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Under the Surface

Many arguments are brought forward by people in order to prove that God's justice does not apply to this world. Quotations from the Old and New Testaments are brought forward as proof positive that it is quite possible for the truly innocent to suffer unjustly, and all sorts of suppositional cases are conjured up (many of which never did, nor ever could, occur in actual life), in order to try and show that justice has no place in the Divine order. The sufferings of children, those born blind or crippled, the diseased, and those suffering from so—called hereditary complaints, accidents, etc., all these facts are advanced as proving the non—existence of justice by those whose sphere of thought and reason does not probe beneath surface appearances into the wonderful working of God's never-failing Law, one aspect of which is perfect justice. Looking only upon the surface, they fail to perceive or to understand the invisible, but unerring, Power which lies behind all these apparently unjust occurrences.

It will be found that those who thus deny the inherent justice have a great belief in "Luck" as opposed to Law, and, as a result, are continually worrying and grumbling because things are going contrary to what they would have them, and are so obstinately confirmed in their gloomy outlook that they refuse to reason deeply and seriously upon life. To such people the whole world appears full of contradictions, a huge chaos in which there is neither rule nor order, law or justice, and they utterly fail to see that they are simply viewing the world through dark-colored spectacles. The selfish man sees nothing but selfishness; the foolish man nothing but foolishness; the unjust man nothing but injustice; but the just man knows full well that God's Laws of justice apply equally as much to this world as they do to the life that is to follow, and if we would understand and see for ourselves this wonderful working of justice throughout the whole Universe, then we must first be just ourselves. Temper and selfishness are two of the great faults that most of us have to contend with; better ideas, better thoughts, and a more friendly feeling towards all mankind will, if persisted in, entirely destroy these two evils, and life in this world will become one of bliss.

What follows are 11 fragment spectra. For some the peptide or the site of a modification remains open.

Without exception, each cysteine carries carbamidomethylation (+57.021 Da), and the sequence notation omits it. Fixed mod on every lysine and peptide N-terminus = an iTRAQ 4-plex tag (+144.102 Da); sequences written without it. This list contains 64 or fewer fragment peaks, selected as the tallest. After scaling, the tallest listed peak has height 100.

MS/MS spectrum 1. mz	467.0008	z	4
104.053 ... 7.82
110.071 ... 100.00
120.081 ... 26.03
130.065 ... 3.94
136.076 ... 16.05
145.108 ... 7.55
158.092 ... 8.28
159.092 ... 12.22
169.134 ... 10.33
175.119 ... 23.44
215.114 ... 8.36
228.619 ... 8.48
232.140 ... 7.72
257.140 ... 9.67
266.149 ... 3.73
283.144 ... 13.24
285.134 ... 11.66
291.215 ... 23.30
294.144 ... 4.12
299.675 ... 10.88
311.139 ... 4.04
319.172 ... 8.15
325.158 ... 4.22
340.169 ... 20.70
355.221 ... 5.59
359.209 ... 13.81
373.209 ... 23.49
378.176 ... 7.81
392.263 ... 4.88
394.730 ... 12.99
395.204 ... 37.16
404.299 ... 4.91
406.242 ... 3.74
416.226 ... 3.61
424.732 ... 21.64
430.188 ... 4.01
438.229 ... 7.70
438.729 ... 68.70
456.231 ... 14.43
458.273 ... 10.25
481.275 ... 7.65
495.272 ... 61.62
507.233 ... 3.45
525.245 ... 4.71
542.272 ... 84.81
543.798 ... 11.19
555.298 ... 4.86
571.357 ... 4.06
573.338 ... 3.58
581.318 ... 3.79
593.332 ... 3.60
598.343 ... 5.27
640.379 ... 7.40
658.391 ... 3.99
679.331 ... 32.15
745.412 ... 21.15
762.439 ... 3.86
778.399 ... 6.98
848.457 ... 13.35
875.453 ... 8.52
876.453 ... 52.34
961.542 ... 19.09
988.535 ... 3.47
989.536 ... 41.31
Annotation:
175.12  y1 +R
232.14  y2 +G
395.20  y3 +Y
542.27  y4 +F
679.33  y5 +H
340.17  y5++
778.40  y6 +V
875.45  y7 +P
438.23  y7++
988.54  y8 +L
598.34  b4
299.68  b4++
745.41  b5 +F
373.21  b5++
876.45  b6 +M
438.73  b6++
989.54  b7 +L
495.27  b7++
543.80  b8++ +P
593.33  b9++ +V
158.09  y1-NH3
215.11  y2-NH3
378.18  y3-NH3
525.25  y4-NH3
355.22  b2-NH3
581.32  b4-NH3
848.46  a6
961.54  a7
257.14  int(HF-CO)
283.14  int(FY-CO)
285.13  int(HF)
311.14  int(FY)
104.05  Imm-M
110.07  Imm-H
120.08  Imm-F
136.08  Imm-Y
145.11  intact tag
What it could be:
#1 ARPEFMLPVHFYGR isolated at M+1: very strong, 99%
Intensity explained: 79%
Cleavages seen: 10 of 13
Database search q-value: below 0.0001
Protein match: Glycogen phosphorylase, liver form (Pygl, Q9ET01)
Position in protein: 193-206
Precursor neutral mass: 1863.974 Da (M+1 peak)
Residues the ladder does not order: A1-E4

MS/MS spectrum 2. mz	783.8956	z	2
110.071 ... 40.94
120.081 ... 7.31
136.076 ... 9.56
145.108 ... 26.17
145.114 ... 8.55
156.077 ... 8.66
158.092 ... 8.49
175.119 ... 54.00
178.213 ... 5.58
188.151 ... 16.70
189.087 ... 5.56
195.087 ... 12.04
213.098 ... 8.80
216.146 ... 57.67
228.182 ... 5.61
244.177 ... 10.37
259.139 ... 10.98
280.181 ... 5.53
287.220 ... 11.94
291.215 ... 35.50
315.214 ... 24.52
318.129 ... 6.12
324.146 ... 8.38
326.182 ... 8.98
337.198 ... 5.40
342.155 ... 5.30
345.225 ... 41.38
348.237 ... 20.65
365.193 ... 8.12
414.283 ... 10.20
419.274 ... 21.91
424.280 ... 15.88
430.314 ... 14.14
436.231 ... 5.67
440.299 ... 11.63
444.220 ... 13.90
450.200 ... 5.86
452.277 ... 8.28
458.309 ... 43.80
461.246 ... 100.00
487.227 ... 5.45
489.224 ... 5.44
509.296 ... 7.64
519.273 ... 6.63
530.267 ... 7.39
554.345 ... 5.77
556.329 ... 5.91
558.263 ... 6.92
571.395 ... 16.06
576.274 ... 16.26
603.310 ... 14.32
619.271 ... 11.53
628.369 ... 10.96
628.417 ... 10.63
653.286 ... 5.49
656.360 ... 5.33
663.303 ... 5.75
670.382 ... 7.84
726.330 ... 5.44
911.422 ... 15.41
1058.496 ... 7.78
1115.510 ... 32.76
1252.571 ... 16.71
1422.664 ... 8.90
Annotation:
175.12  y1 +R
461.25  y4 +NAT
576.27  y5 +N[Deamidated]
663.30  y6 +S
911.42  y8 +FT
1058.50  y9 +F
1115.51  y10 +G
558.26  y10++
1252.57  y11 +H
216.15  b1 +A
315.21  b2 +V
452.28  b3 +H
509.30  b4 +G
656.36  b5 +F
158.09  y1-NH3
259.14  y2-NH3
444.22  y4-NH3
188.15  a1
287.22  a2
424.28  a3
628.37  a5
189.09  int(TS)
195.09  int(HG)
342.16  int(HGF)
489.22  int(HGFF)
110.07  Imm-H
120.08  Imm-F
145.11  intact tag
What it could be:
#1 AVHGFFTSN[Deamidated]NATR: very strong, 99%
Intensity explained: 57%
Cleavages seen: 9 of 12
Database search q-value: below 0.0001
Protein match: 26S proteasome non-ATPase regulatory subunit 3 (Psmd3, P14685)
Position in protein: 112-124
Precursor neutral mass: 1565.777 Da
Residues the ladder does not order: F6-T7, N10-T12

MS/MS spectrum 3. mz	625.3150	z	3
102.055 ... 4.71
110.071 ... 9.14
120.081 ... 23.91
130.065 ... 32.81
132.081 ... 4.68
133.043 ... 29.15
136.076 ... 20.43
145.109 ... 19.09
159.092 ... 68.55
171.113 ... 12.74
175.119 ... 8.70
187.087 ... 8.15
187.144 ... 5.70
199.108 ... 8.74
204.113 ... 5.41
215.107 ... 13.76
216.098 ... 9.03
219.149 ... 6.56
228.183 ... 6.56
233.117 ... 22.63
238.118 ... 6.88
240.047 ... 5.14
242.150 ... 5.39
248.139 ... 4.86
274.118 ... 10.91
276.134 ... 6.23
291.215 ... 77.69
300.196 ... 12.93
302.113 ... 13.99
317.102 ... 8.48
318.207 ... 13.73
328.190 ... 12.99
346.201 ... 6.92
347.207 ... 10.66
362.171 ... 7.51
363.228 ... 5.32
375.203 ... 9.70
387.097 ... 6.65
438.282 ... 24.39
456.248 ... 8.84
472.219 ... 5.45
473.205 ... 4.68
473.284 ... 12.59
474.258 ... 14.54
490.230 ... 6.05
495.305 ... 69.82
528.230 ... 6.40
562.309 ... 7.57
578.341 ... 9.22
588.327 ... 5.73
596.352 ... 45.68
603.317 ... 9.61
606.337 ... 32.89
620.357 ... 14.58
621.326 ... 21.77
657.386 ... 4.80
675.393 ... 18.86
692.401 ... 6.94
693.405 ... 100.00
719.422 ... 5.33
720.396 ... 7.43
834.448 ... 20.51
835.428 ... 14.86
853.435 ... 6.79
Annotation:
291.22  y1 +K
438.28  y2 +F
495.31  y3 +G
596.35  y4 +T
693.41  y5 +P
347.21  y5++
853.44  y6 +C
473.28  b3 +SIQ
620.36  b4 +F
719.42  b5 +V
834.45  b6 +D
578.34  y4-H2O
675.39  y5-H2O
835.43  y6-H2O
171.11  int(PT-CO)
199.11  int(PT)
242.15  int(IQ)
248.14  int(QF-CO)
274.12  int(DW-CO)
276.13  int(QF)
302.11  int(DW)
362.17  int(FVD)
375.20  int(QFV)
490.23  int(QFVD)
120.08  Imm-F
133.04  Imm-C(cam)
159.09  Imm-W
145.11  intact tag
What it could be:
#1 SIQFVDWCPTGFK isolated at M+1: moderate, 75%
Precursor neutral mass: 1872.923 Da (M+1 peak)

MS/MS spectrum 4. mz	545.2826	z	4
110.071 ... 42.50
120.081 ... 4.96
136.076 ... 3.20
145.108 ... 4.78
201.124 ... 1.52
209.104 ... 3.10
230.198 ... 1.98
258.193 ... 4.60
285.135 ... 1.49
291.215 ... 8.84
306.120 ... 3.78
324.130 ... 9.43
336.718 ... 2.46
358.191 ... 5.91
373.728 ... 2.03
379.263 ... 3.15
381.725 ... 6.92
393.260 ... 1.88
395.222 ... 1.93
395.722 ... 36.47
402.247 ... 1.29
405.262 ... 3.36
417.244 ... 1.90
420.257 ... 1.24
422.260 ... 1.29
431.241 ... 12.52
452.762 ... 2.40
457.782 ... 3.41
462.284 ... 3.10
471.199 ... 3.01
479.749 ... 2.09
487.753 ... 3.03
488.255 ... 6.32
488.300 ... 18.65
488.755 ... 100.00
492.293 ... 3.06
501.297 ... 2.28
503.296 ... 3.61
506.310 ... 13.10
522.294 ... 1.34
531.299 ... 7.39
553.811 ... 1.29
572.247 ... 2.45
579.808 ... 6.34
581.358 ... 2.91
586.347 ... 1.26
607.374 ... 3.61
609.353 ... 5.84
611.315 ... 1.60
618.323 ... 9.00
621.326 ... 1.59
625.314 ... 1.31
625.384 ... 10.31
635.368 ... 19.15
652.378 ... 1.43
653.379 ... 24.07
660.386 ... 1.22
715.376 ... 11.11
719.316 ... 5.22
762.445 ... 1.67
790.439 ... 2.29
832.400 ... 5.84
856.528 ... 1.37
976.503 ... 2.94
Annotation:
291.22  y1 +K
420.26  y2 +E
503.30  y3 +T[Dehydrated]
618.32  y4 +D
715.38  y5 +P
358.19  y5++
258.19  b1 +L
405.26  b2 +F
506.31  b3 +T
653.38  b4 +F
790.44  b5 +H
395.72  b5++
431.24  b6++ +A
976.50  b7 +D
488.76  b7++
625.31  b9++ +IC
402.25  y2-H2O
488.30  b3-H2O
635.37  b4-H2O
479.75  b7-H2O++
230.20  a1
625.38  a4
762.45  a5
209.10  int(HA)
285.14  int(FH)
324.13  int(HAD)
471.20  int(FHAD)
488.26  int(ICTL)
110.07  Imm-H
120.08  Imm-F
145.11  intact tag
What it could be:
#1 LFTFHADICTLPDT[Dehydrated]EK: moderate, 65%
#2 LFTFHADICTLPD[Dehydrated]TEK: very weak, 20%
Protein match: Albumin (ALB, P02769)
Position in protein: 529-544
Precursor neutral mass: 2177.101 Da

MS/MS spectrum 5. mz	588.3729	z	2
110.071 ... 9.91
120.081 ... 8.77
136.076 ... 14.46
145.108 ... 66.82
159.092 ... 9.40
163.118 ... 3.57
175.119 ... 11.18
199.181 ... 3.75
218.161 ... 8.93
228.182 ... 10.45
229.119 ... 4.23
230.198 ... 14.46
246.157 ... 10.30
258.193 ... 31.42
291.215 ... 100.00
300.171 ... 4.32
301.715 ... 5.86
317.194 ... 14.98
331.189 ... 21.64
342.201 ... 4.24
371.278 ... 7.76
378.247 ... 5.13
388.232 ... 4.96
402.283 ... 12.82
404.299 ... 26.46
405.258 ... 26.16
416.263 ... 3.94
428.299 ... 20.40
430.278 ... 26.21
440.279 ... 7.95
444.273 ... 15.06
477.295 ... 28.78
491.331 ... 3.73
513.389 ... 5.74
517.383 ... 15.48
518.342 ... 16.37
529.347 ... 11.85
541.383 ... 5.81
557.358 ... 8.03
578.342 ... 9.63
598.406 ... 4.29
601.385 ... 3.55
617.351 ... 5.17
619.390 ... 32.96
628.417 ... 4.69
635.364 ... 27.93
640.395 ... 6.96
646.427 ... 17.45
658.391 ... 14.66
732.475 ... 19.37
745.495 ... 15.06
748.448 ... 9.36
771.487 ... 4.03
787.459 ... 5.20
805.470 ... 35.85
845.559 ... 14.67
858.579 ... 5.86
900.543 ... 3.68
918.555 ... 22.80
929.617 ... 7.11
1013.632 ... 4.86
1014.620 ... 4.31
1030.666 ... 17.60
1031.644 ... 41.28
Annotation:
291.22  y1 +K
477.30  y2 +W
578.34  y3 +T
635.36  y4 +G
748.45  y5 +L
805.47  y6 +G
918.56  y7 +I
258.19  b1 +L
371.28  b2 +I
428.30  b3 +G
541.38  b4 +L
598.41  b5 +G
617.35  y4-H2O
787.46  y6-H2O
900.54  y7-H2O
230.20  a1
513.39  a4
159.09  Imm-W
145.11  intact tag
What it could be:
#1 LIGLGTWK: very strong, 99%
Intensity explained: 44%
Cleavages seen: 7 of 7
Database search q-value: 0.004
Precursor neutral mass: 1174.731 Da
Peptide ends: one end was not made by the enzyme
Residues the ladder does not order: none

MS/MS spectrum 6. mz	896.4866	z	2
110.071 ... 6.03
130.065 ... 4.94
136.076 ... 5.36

A man that studieth revenge keeps his own wounds green, which otherwise would heal and grow well.
—Lord Bacon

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Hugo Wright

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